Guest blog written by Professor Rob Wilson, Professor of Information Systems Management, Newcastle University
Spending a day recently at a Continuing Professional Development (CPD) conference where I had been invited to speak I was reminded that information sharing really is a place where there are worlds of rhetoric and reality. What do I mean by this?
Rhetoric is important in society as it is the stuff that persuades us to think about our world in the ways we do. In this context what is acceptable and unacceptable about information sharing. Rhetoric isn’t just rhetoric of course and it affects what happens in the real world. The Data Protection act is a great example of a piece of legislation in which the language of the act rhetorically brought the idea of ‘protection’ to the fore in discussions about sharing information with all of the challenges that entails. The Digital Economy act is another example.
Much of the conference was aimed at promoting action to improve information sharing – the great work of the Centre of Excellence for Information Sharing, innovative technologies to support information sharing; case studies of training and education for practitioners from local areas. These are all examples of different ‘realities’ from helping people learn and improving the culture, giving organisations better tools for doing their job and helping practitioners and managers understand the importance of information sharing. The attendees at the conference were from all of these real worlds and others – there was for instance a significant Chinese Government delegation. It would have been great to hear from them about what all of this sounded like in their world.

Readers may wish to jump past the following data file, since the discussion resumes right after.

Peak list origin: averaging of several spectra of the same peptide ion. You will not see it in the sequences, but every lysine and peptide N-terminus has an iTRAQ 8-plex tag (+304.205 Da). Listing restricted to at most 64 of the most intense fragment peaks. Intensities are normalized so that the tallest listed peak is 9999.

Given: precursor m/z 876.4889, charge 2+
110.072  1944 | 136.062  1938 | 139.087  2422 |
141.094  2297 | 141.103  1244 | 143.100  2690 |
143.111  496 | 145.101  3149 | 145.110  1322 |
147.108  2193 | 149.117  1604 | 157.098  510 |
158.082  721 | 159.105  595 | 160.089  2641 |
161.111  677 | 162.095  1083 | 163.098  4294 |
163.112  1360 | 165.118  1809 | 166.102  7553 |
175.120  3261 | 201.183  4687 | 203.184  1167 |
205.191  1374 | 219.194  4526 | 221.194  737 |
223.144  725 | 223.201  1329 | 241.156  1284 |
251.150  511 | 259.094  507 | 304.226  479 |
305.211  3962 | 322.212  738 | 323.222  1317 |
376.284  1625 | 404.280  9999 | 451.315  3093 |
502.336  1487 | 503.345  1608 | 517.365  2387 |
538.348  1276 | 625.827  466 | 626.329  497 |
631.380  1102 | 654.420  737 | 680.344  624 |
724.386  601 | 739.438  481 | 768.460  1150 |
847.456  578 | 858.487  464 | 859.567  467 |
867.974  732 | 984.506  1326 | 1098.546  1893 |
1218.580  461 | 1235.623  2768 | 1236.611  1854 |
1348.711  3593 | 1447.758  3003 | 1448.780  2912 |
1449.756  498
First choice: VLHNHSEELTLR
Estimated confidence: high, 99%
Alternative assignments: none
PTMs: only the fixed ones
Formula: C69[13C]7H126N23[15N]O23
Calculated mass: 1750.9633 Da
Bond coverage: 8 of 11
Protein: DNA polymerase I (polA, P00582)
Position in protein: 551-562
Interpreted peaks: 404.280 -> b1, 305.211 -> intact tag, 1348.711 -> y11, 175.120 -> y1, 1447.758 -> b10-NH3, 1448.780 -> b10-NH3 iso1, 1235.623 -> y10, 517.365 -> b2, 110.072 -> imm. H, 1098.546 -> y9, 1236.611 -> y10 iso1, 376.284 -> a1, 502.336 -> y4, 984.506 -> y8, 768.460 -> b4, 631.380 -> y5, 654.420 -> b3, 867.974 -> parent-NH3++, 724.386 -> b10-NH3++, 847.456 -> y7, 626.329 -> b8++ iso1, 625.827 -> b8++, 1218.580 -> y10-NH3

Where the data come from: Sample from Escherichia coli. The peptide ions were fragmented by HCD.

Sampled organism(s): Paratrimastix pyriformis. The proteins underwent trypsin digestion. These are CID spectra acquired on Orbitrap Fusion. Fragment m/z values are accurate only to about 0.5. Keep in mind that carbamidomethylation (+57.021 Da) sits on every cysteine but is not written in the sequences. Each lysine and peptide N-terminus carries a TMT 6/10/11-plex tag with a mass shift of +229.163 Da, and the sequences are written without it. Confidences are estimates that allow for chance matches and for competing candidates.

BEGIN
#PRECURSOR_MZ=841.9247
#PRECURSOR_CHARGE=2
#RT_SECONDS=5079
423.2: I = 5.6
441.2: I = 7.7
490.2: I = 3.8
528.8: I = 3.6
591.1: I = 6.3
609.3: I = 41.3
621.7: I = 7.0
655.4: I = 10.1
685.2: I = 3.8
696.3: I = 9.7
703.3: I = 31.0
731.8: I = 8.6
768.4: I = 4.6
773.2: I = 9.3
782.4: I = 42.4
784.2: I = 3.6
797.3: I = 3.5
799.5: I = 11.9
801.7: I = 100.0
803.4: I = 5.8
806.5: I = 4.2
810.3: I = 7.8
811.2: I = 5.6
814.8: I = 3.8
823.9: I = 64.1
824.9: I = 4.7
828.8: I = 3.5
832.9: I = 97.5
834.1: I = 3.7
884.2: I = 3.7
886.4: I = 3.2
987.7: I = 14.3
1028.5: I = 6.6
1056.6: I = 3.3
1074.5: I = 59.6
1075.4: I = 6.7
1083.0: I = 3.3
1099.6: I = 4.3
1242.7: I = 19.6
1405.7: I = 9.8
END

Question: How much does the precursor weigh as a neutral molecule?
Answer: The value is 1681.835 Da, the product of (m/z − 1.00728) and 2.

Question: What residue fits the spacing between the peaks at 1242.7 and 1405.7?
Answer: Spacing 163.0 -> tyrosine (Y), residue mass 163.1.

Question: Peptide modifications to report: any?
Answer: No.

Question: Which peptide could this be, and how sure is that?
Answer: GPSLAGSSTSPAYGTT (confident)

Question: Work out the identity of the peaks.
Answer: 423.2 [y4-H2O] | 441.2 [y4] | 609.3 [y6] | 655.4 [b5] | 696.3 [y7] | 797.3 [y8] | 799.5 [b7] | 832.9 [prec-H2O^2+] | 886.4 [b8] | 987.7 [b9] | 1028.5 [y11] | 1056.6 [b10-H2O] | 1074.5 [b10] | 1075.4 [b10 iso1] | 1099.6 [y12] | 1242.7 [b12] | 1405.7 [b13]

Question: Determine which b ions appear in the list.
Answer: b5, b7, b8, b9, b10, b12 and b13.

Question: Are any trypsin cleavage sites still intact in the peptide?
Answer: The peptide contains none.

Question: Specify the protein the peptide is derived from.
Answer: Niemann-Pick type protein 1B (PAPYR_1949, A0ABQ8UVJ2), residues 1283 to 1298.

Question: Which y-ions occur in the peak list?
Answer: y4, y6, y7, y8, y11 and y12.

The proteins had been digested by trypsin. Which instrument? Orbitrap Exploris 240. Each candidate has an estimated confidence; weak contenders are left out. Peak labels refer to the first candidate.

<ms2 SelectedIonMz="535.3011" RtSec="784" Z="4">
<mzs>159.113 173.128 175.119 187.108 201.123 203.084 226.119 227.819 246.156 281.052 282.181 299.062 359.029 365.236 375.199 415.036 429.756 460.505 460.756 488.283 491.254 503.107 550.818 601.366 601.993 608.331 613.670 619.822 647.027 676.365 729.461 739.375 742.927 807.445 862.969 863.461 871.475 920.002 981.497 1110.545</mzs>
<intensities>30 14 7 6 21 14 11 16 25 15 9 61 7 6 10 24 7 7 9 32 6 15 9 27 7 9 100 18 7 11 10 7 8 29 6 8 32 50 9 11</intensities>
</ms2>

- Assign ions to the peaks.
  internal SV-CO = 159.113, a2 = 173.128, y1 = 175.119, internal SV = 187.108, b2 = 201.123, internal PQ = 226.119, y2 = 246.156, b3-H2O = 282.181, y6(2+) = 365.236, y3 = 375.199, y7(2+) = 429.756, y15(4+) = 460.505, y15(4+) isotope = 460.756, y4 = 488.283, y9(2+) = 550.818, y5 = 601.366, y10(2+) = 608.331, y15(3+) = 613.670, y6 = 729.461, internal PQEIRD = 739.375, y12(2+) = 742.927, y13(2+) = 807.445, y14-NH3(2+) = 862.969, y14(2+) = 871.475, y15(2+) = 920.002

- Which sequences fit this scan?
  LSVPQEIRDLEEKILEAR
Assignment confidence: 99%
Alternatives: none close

My own presentation was a reflection of my reality as an academic with an interest in the field and of being involved with different people addressing the problems as they were fifteen years ago and worse perhaps talking about the problem in the same way. Could it be that the way we are talking about the problem is part of the problem?
My own bit of rhetoric then is we need to take a step back and think more strategically about information.
Stop talking about data and information as the same thing (they are not!) – data rarely travels very far meaningfully whereas information can travel, but we need information about the information to make sense of it.
Start talking about what infrastructure – social and technical – we need to share in order to facilitate the governable, resilient and scalable information sharing we need.
The reality if we don’t do this is that l’ll be deploying this rhetoric again in ten years’ time at another CPD conference.